The survey results reveal that more than half of the students' mothers are semi-literates and only a small percentage of the mothers (3%) and fathers (27%) have either first or second university degrees. The student teachers' parents' occupations are revealing and support the evidence of their educational background. About 61% of their mothers are engaged in various low-paying entrepreneurial jobs like petty trading and various forms of tradesmanship - baking, seamstressing, farming and fishing activities. Fewer of the fathers fall within this category, representing 35%. About 30% and 38% of the mothers and fathers respectively are in the civil service, which includes teachers, nurses and the security services. Bankers, accountants, managers, lecturers, doctors and surveyors were classified under one category as "other professions". Only 1% of mothers and 11% of fathers fell under this level of occupation. On the items relating to family assets the most difficult to possess is that of the car and perhaps a video deck. The two are therefore good indicators of the economic status of the student teachers' parents. The survey revealed that 28% of parents own cars and 45% owned video decks.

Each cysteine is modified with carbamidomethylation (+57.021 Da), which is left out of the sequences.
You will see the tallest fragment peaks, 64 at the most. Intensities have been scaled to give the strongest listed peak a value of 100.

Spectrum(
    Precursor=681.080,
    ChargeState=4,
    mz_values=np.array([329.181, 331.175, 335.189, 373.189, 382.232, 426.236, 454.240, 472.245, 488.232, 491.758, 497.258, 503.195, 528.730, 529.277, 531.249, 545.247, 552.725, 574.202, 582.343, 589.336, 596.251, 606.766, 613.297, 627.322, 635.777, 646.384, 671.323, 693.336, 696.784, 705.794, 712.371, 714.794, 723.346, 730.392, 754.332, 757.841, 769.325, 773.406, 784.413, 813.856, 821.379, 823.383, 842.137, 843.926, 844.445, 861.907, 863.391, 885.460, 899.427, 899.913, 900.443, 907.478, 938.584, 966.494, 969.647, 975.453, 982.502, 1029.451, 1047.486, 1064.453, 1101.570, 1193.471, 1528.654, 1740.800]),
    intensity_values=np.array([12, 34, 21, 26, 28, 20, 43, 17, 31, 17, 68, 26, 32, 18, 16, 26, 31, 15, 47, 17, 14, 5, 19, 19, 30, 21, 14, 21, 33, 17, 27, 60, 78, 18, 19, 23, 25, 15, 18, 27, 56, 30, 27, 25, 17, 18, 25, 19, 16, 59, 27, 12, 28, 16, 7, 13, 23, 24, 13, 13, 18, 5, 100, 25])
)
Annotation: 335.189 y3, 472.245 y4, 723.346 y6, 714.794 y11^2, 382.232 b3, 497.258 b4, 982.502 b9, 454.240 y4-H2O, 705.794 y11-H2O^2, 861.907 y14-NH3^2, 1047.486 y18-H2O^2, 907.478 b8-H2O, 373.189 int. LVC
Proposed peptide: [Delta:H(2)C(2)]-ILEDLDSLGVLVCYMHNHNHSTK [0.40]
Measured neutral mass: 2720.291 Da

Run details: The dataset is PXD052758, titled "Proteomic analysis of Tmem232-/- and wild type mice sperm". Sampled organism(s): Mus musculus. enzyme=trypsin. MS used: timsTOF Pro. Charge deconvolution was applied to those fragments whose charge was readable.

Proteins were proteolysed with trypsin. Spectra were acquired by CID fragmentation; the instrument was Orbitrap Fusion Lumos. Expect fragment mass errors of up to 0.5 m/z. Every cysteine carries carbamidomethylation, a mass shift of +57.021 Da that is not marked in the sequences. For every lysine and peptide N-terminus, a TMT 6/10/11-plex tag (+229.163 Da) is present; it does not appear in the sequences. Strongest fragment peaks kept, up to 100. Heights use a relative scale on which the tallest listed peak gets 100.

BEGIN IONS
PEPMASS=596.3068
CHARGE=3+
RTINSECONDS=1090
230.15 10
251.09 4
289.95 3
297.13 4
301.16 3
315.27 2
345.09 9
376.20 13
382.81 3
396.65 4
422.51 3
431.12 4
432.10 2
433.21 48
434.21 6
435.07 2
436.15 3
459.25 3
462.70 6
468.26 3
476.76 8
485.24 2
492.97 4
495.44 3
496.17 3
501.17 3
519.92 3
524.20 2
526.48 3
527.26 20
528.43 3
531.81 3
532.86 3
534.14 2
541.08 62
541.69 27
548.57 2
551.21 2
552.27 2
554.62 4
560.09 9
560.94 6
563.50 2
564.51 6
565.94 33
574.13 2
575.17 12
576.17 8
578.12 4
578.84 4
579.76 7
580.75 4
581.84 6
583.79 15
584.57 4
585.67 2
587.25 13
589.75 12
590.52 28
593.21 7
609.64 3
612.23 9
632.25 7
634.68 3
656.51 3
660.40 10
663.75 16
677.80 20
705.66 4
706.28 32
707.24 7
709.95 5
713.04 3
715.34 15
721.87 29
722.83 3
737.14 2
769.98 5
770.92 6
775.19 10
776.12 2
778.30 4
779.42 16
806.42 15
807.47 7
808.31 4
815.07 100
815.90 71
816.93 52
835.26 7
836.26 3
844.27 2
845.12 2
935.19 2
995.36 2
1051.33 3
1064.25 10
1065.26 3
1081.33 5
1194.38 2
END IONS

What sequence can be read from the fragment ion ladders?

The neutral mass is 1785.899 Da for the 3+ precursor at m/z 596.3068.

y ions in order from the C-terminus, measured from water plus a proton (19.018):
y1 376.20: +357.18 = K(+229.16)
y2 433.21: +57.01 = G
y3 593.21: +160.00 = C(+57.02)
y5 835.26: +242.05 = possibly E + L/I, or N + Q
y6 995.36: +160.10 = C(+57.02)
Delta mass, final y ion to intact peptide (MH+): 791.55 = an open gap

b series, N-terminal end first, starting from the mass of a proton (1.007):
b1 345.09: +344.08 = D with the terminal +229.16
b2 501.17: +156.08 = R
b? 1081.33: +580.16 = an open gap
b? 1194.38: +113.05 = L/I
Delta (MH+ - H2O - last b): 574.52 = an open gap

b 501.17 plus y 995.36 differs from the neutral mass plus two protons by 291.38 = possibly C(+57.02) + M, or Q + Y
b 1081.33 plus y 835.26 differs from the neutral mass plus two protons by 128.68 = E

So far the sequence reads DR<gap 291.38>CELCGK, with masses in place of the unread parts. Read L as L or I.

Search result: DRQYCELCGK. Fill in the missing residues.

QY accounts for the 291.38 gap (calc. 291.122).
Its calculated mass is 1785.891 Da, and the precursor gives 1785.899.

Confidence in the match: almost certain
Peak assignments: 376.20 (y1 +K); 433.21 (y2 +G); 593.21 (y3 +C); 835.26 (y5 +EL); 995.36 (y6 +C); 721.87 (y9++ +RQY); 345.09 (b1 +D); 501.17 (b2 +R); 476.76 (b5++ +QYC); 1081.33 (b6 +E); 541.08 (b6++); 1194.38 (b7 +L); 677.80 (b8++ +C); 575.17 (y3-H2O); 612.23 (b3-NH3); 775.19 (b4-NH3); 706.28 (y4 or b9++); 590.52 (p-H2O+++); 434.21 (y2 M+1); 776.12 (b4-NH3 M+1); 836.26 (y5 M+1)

A World Bank report points out that poverty in Ghana is concentrated among two socio-economic groups - food crop farmers and self-employed (World Bank, 1995: 45). With about 61% of mothers' and 35% of fathers' occupation within this socio-economic classification, many student teachers can be described as coming from a relatively poor socio-economic background. The other evidence that about 43% and 45% of fathers and mothers respectively have second cycle education level, 30%-40% of parents have civil service jobs, and that about 28% own cars, also indicate a significant number of parents of a lower middle class background. Though they are relatively privileged if one compares them to the national figures, these parents, by Ghanaian living standards, could still be considered to be in a weak socio-economic position. Given the above figures, it is clear that only a small proportion of student teachers, would have parents with strong financial and economic backgrounds. This means that for many student teachers their immediate families may be unable to provide financial support at the early stages of their career, where such support may be most needed. In Ghana, the early stages of a teacher's career can be financially the most challenging since salaries are often delayed for up to a year due mainly to bureaucratic and administrative bottlenecks. When viewed against the backdrop of most early teaching postings being to economically deprived areas of the country this must be a big source of concern for the beginning teacher.